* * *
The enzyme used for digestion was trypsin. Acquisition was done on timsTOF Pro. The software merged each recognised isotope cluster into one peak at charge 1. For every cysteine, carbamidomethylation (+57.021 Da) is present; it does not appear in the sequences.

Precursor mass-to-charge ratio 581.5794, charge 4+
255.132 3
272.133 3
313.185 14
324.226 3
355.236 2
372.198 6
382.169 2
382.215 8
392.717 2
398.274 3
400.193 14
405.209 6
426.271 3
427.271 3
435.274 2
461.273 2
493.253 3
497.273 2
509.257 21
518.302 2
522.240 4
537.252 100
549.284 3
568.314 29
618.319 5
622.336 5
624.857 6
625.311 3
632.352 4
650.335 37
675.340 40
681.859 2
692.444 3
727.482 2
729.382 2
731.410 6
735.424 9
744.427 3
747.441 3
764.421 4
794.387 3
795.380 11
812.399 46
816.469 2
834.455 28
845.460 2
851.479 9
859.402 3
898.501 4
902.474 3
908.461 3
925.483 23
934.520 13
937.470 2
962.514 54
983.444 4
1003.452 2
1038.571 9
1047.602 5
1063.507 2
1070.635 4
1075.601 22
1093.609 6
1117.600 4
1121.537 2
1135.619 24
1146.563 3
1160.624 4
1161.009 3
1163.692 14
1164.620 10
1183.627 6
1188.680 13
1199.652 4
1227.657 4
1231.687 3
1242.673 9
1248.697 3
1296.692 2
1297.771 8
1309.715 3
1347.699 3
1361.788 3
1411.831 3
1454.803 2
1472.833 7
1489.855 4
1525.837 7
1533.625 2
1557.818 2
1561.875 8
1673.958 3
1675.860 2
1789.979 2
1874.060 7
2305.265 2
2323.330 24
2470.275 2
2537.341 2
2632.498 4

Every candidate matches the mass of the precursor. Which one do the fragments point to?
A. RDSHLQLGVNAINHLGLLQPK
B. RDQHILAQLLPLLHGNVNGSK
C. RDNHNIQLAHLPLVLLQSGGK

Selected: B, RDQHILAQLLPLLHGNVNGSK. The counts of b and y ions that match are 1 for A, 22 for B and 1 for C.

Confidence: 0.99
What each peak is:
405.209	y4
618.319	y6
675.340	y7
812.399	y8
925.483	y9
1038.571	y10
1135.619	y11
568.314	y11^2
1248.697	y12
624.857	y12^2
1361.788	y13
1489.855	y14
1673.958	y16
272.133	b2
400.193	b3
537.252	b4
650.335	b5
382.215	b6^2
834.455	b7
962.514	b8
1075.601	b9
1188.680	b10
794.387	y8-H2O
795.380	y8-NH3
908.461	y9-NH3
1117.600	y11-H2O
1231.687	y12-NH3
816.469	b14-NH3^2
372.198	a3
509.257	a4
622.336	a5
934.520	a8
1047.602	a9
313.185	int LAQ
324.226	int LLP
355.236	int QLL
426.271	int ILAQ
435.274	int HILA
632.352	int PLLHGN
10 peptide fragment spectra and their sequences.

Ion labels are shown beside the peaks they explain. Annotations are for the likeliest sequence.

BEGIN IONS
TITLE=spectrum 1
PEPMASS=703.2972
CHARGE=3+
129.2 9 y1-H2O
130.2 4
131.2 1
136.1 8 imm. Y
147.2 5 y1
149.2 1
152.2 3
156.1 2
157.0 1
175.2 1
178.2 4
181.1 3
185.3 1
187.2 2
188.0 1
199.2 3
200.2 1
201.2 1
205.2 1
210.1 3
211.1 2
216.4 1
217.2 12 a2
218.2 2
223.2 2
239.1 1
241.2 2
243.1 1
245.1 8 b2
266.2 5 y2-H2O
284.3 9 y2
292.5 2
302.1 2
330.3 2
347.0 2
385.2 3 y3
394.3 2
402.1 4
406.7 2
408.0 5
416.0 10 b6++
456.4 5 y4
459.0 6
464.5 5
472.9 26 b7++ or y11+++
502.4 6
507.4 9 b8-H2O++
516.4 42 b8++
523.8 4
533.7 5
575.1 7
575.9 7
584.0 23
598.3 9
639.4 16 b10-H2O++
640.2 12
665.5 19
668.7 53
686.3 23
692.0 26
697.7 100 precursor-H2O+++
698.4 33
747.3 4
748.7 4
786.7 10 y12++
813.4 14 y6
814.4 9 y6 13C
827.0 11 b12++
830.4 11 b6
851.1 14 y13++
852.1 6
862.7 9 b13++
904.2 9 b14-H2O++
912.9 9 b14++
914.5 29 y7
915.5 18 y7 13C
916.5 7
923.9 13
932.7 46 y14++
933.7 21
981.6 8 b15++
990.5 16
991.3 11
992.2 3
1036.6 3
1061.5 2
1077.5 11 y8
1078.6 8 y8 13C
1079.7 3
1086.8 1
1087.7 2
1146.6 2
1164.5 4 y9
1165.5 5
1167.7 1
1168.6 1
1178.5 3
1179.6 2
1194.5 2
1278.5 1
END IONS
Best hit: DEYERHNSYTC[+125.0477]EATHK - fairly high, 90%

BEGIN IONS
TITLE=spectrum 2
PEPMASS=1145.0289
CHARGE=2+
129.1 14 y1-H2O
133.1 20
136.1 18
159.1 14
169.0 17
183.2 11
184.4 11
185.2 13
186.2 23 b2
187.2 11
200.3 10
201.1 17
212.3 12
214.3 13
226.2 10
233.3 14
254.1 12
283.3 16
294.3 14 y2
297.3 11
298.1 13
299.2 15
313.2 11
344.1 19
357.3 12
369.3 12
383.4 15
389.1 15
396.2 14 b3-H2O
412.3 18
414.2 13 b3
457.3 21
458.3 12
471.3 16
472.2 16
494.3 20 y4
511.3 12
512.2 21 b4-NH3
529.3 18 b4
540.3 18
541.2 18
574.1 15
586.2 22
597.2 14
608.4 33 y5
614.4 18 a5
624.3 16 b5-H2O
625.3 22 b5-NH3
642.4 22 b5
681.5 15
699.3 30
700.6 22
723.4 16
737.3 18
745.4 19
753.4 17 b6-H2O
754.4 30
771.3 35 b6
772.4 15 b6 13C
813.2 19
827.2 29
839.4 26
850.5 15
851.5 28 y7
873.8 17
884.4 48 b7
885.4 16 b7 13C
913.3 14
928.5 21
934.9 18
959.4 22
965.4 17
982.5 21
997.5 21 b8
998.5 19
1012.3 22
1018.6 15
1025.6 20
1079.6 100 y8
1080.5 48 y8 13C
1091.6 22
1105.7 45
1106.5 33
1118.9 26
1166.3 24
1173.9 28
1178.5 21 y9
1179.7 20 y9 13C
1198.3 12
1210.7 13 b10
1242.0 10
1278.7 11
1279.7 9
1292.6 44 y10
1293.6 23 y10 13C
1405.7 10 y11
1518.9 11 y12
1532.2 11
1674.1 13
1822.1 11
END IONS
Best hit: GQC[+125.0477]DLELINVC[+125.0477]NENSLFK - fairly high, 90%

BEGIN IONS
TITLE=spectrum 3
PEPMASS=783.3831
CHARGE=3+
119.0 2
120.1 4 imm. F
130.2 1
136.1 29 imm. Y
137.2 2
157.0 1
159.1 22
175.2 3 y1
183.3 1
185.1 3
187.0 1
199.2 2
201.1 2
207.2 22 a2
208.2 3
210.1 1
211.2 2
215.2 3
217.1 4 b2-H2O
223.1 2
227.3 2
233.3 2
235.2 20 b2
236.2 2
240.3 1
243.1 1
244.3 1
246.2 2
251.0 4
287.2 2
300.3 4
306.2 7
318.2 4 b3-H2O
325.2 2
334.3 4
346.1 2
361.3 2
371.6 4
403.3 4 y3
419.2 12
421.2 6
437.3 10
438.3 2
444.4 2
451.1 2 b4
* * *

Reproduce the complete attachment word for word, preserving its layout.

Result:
The enzyme used for digestion was trypsin. Acquisition was done on timsTOF Pro. The software merged each recognised isotope cluster into one peak at charge 1. For every cysteine, carbamidomethylation (+57.021 Da) is present; it does not appear in the sequences.

Precursor mass-to-charge ratio 581.5794, charge 4+
255.132 3
272.133 3
313.185 14
324.226 3
355.236 2
372.198 6
382.169 2
382.215 8
392.717 2
398.274 3
400.193 14
405.209 6
426.271 3
427.271 3
435.274 2
461.273 2
493.253 3
497.273 2
509.257 21
518.302 2
522.240 4
537.252 100
549.284 3
568.314 29
618.319 5
622.336 5
624.857 6
625.311 3
632.352 4
650.335 37
675.340 40
681.859 2
692.444 3
727.482 2
729.382 2
731.410 6
735.424 9
744.427 3
747.441 3
764.421 4
794.387 3
795.380 11
812.399 46
816.469 2
834.455 28
845.460 2
851.479 9
859.402 3
898.501 4
902.474 3
908.461 3
925.483 23
934.520 13
937.470 2
962.514 54
983.444 4
1003.452 2
1038.571 9
1047.602 5
1063.507 2
1070.635 4
1075.601 22
1093.609 6
1117.600 4
1121.537 2
1135.619 24
1146.563 3
1160.624 4
1161.009 3
1163.692 14
1164.620 10
1183.627 6
1188.680 13
1199.652 4
1227.657 4
1231.687 3
1242.673 9
1248.697 3
1296.692 2
1297.771 8
1309.715 3
1347.699 3
1361.788 3
1411.831 3
1454.803 2
1472.833 7
1489.855 4
1525.837 7
1533.625 2
1557.818 2
1561.875 8
1673.958 3
1675.860 2
1789.979 2
1874.060 7
2305.265 2
2323.330 24
2470.275 2
2537.341 2
2632.498 4

Every candidate matches the mass of the precursor. Which one do the fragments point to?
A. RDSHLQLGVNAINHLGLLQPK
B. RDQHILAQLLPLLHGNVNGSK
C. RDNHNIQLAHLPLVLLQSGGK

Selected: B, RDQHILAQLLPLLHGNVNGSK. The counts of b and y ions that match are 1 for A, 22 for B and 1 for C.

Confidence: 0.99
What each peak is:
405.209	y4
618.319	y6
675.340	y7
812.399	y8
925.483	y9
1038.571	y10
1135.619	y11
568.314	y11^2
1248.697	y12
624.857	y12^2
1361.788	y13
1489.855	y14
1673.958	y16
272.133	b2
400.193	b3
537.252	b4
650.335	b5
382.215	b6^2
834.455	b7
962.514	b8
1075.601	b9
1188.680	b10
794.387	y8-H2O
795.380	y8-NH3
908.461	y9-NH3
1117.600	y11-H2O
1231.687	y12-NH3
816.469	b14-NH3^2
372.198	a3
509.257	a4
622.336	a5
934.520	a8
1047.602	a9
313.185	int LAQ
324.226	int LLP
355.236	int QLL
426.271	int ILAQ
435.274	int HILA
632.352	int PLLHGN
10 peptide fragment spectra and their sequences.

Ion labels are shown beside the peaks they explain. Annotations are for the likeliest sequence.

BEGIN IONS
TITLE=spectrum 1
PEPMASS=703.2972
CHARGE=3+
129.2 9 y1-H2O
130.2 4
131.2 1
136.1 8 imm. Y
147.2 5 y1
149.2 1
152.2 3
156.1 2
157.0 1
175.2 1
178.2 4
181.1 3
185.3 1
187.2 2
188.0 1
199.2 3
200.2 1
201.2 1
205.2 1
210.1 3
211.1 2
216.4 1
217.2 12 a2
218.2 2
223.2 2
239.1 1
241.2 2
243.1 1
245.1 8 b2
266.2 5 y2-H2O
284.3 9 y2
292.5 2
302.1 2
330.3 2
347.0 2
385.2 3 y3
394.3 2
402.1 4
406.7 2
408.0 5
416.0 10 b6++
456.4 5 y4
459.0 6
464.5 5
472.9 26 b7++ or y11+++
502.4 6
507.4 9 b8-H2O++
516.4 42 b8++
523.8 4
533.7 5
575.1 7
575.9 7
584.0 23
598.3 9
639.4 16 b10-H2O++
640.2 12
665.5 19
668.7 53
686.3 23
692.0 26
697.7 100 precursor-H2O+++
698.4 33
747.3 4
748.7 4
786.7 10 y12++
813.4 14 y6
814.4 9 y6 13C
827.0 11 b12++
830.4 11 b6
851.1 14 y13++
852.1 6
862.7 9 b13++
904.2 9 b14-H2O++
912.9 9 b14++
914.5 29 y7
915.5 18 y7 13C
916.5 7
923.9 13
932.7 46 y14++
933.7 21
981.6 8 b15++
990.5 16
991.3 11
992.2 3
1036.6 3
1061.5 2
1077.5 11 y8
1078.6 8 y8 13C
1079.7 3
1086.8 1
1087.7 2
1146.6 2
1164.5 4 y9
1165.5 5
1167.7 1
1168.6 1
1178.5 3
1179.6 2
1194.5 2
1278.5 1
END IONS
Best hit: DEYERHNSYTC[+125.0477]EATHK - fairly high, 90%

BEGIN IONS
TITLE=spectrum 2
PEPMASS=1145.0289
CHARGE=2+
129.1 14 y1-H2O
133.1 20
136.1 18
159.1 14
169.0 17
183.2 11
184.4 11
185.2 13
186.2 23 b2
187.2 11
200.3 10
201.1 17
212.3 12
214.3 13
226.2 10
233.3 14
254.1 12
283.3 16
294.3 14 y2
297.3 11
298.1 13
299.2 15
313.2 11
344.1 19
357.3 12
369.3 12
383.4 15
389.1 15
396.2 14 b3-H2O
412.3 18
414.2 13 b3
457.3 21
458.3 12
471.3 16
472.2 16
494.3 20 y4
511.3 12
512.2 21 b4-NH3
529.3 18 b4
540.3 18
541.2 18
574.1 15
586.2 22
597.2 14
608.4 33 y5
614.4 18 a5
624.3 16 b5-H2O
625.3 22 b5-NH3
642.4 22 b5
681.5 15
699.3 30
700.6 22
723.4 16
737.3 18
745.4 19
753.4 17 b6-H2O
754.4 30
771.3 35 b6
772.4 15 b6 13C
813.2 19
827.2 29
839.4 26
850.5 15
851.5 28 y7
873.8 17
884.4 48 b7
885.4 16 b7 13C
913.3 14
928.5 21
934.9 18
959.4 22
965.4 17
982.5 21
997.5 21 b8
998.5 19
1012.3 22
1018.6 15
1025.6 20
1079.6 100 y8
1080.5 48 y8 13C
1091.6 22
1105.7 45
1106.5 33
1118.9 26
1166.3 24
1173.9 28
1178.5 21 y9
1179.7 20 y9 13C
1198.3 12
1210.7 13 b10
1242.0 10
1278.7 11
1279.7 9
1292.6 44 y10
1293.6 23 y10 13C
1405.7 10 y11
1518.9 11 y12
1532.2 11
1674.1 13
1822.1 11
END IONS
Best hit: GQC[+125.0477]DLELINVC[+125.0477]NENSLFK - fairly high, 90%

BEGIN IONS
TITLE=spectrum 3
PEPMASS=783.3831
CHARGE=3+
119.0 2
120.1 4 imm. F
130.2 1
136.1 29 imm. Y
137.2 2
157.0 1
159.1 22
175.2 3 y1
183.3 1
185.1 3
187.0 1
199.2 2
201.1 2
207.2 22 a2
208.2 3
210.1 1
211.2 2
215.2 3
217.1 4 b2-H2O
223.1 2
227.3 2
233.3 2
235.2 20 b2
236.2 2
240.3 1
243.1 1
244.3 1
246.2 2
251.0 4
287.2 2
300.3 4
306.2 7
318.2 4 b3-H2O
325.2 2
334.3 4
346.1 2
361.3 2
371.6 4
403.3 4 y3
419.2 12
421.2 6
437.3 10
438.3 2
444.4 2
451.1 2 b4